Six holidaymakers heading for a morning flight at Manchester airport and their driver were killed yesterday when their hotel shuttle bus collided with another vehicle on the motorway and smashed into the central reservation.
After bumping along the barrier, the Leyland Daf bus smashed into a lamp-post, which sliced off the nearside of the vehicle. Six passengers were hurled on to the westbound carriageway of the M56 yards from the junction to the airport and died instantly. The driver was found dead inside the bus.
A rescue operation involving 60 emergency personnel was quickly under way after an alert was issued by a police patrol car in a roadside bay. A passing medic helped with first aid at the scene, while two critically injured passengers were taken to Wythenshawe Hospital. Six others were treated in other Manchester hospitals, and three were released during the day.
Ian Bailey, Assistant Divisional Fire Officer for Greater Manchester, said: "When we arrived at the scene there were seven people dead. There was one dead person trapped in the wreckage and six thrown from the minibus. Two were seriously injured. This was the worst scene I have ever had to attend in 17 years in the fire service. It is one of the most harrowing scenes I have ever come across and I find it remarkable there were survivors.
"There were 20 firefighters in attendance very quickly. A passer-by went to help at the scene. If it hadn't been for the speed at which the emergency services arrived and without their actions we could have been looking at 11 fatalities."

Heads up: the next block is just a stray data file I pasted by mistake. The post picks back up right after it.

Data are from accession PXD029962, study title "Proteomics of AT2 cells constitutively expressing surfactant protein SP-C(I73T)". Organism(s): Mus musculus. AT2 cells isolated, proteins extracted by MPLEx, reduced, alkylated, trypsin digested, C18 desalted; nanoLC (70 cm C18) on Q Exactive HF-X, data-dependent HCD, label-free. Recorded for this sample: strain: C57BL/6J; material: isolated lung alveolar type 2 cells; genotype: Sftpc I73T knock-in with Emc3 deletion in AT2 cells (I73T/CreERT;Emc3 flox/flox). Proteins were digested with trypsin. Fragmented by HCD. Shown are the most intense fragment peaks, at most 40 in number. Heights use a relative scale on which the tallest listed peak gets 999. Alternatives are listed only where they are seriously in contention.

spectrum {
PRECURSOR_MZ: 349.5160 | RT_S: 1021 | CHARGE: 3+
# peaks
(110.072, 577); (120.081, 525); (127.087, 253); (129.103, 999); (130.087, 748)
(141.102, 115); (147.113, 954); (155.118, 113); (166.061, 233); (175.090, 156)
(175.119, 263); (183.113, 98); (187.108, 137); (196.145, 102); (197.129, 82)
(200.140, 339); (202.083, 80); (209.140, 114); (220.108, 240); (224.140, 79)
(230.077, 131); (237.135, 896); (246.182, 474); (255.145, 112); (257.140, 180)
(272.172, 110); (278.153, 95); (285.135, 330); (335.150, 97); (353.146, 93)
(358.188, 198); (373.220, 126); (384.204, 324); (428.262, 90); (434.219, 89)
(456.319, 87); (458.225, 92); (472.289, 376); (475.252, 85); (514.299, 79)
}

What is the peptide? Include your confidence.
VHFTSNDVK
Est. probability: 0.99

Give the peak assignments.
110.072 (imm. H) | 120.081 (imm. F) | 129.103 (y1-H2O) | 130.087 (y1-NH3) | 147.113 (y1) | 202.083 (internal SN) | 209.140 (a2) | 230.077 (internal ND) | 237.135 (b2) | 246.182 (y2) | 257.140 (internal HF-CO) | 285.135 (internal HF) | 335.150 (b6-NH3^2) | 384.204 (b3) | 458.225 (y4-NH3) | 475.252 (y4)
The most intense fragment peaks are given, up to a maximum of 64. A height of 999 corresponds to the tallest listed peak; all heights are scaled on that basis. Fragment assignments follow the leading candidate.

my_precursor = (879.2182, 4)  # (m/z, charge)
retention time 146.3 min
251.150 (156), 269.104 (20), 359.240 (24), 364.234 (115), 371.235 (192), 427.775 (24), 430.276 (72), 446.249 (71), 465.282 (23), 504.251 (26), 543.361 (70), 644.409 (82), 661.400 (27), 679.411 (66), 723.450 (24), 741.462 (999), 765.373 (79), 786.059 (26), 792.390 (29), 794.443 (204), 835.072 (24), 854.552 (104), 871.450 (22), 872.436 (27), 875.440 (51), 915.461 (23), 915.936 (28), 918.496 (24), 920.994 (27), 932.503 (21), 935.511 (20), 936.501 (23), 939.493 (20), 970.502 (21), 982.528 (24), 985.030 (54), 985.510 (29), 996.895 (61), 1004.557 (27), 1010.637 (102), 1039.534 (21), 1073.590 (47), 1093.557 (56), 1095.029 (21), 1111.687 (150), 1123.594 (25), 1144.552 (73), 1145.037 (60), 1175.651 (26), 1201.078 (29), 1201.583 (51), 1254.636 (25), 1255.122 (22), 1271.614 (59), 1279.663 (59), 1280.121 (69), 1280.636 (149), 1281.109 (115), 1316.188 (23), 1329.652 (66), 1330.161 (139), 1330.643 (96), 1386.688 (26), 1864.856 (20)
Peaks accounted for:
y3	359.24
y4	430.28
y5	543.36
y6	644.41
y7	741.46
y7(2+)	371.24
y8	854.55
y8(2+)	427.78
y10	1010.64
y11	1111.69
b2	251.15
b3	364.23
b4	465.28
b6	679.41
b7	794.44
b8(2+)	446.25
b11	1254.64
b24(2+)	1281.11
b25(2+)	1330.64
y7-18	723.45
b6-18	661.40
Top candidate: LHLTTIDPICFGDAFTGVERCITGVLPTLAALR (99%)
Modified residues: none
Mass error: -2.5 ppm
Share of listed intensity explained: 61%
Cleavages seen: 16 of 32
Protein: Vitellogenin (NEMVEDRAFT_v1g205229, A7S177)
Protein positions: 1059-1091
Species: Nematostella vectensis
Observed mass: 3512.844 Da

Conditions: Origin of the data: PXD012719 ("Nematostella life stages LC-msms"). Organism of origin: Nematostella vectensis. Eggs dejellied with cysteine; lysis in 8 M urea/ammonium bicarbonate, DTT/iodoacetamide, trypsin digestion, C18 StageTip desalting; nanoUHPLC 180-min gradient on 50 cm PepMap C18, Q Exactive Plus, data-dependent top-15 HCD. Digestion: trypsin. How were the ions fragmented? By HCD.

The crash caused serious disruption to rush-hour traffic. Both carriageways of the motorway were blocked for several hours and flights from the airport were delayed by up to an hour.
The westbound carriageway was reopened at about 2pm after police removed four damaged vehicles, including a Toyota Carina and a Vauxhall Vectra that crashed into the debris, and oversaw temporary repairs to the motorway.
The 14 passengers on the bus came from Herefordshire, Fife, Belfast, Leeds and Tyne and Wear, and had spent the night at the Britannia Country House Hotel in Didsbury, Manchester, to catch the early-morning flights.
At 5.40am, as the Leyland Daf bus, which had been towing a luggage trailer, neared the airport, it collided with a Ford Mondeo in the middle lane.
Paddy O'Leary, 39, general manager of the Britannia Country House Hotel, said: "The minibus left at 5.30 in the morning on a scheduled shuttle service carrying six groups of people to Manchester airport. The driver was male and there was possibly a family from Scotland and a family from Northern Ireland included. The hotel group are carrying out their own internal investigation and the Health and Safety Executive are involved.
"All our staff are very shocked by this awful event and we have counsellors coming to console employees. We are working very closely with Greater Manchester Police and I am numb from what has happened. This is a terrible tragedy and our thoughts are with family and friends."
Police and the Health and Safety Executive were last night continuing an investigation into the crash. Officers at the scene hinted that some passengers might not have been wearing seatbelts.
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